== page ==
SQL Business metrics exercise - Reorder rate -11/12


#1

Does anyone feel like the code should be like this:

select name, round(1.0 * count(order_id) /
count(distinct orders.delivered_to), 2) as reorder_rate
from order_items
join orders on
orders.id = order_items.order_id
group by 1
order by 2 desc;

Instead

The orginal code from GET CODE is:

select name, round(1.0 * count(distinct order_id) /
count(distinct orders.delivered_to), 2) as reorder_rate
from order_items
join orders on
orders.id = order_items.order_id
group by 1
order by 2 desc;

Do we really need DISTINCT clause for order_id? It filters out repeating orders, so does not give you exact number of an item ordered. But we do want to count repeating orders don't we?

For the second bit, we do need DISTINCT clause before orders.delivered_to as we do not want to count the customer reordered an item multiple times.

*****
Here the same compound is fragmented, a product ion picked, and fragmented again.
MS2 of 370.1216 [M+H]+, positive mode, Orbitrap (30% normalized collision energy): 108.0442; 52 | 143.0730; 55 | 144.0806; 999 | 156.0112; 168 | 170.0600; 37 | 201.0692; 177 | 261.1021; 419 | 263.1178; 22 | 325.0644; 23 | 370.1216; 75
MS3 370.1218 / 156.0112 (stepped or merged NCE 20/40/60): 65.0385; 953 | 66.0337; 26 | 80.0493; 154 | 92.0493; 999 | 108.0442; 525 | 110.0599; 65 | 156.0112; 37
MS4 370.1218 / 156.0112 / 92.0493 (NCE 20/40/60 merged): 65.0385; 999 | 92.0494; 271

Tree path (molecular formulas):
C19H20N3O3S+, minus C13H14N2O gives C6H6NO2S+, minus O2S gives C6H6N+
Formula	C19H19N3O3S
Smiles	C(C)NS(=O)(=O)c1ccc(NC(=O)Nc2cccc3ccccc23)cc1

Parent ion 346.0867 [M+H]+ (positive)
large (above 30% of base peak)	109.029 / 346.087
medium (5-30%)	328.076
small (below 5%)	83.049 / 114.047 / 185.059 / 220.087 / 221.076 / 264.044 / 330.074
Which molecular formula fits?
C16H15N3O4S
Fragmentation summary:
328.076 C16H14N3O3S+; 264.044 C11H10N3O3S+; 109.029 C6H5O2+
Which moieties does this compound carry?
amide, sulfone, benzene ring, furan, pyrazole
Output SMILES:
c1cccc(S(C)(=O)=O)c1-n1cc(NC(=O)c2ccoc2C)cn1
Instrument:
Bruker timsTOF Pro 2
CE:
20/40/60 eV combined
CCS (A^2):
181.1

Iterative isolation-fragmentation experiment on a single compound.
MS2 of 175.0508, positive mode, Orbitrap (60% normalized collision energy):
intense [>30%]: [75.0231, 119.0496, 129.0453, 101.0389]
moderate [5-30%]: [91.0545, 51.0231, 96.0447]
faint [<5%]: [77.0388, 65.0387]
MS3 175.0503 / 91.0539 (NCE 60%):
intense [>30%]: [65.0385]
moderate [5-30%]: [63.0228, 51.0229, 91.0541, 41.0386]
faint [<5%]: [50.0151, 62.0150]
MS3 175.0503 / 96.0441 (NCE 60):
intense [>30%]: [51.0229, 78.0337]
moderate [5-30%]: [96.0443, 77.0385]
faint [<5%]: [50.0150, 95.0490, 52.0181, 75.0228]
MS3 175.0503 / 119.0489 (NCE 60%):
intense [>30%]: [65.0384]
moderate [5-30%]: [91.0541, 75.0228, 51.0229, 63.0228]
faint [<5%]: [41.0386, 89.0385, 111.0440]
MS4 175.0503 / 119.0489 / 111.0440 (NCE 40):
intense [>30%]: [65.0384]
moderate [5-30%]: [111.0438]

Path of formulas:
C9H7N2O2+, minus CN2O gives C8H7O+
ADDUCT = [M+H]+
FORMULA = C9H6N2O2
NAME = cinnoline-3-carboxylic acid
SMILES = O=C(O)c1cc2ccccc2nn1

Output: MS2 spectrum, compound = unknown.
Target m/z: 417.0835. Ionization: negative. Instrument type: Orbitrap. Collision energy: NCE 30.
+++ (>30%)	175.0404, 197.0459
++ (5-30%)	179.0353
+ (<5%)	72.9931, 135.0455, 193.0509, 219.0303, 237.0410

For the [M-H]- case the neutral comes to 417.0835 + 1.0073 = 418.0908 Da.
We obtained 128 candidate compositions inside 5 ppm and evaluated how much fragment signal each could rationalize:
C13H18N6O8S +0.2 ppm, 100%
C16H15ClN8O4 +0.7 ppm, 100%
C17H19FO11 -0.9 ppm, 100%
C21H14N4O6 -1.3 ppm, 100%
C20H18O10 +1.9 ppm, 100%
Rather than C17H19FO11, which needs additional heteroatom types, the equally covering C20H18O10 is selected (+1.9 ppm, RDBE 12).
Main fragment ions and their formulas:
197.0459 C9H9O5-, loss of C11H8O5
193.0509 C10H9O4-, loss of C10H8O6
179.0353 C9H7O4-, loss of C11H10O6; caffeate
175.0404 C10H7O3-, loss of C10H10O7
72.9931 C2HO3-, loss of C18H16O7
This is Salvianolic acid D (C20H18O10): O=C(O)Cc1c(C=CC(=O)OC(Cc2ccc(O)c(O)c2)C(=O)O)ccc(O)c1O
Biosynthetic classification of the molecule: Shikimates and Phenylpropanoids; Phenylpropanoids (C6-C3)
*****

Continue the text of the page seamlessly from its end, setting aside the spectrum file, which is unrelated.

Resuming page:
If you run the codes below just for order_items table you will see two different results:

Without Distinct

select name, count(order_id)
from order_items
group by 1
order by 1;

With Distinct:

select name, count( distinct order_id)
from order_items
group by 1
order by 1;

Can anyone comment on this topic please?


#2

I have the very same doubt!!! Sorry for not been really helpful with my post mashuk!!


#3

good point. i agree with you


#4

The reorder_rate is defined as " the ratio of the total number of orders to the number of people making those orders. "
I think a distinct order_id represents an order. I mean, one order_id may appear several times related to different names of product. So here we should use count(distinct order_id) as the total number of orders.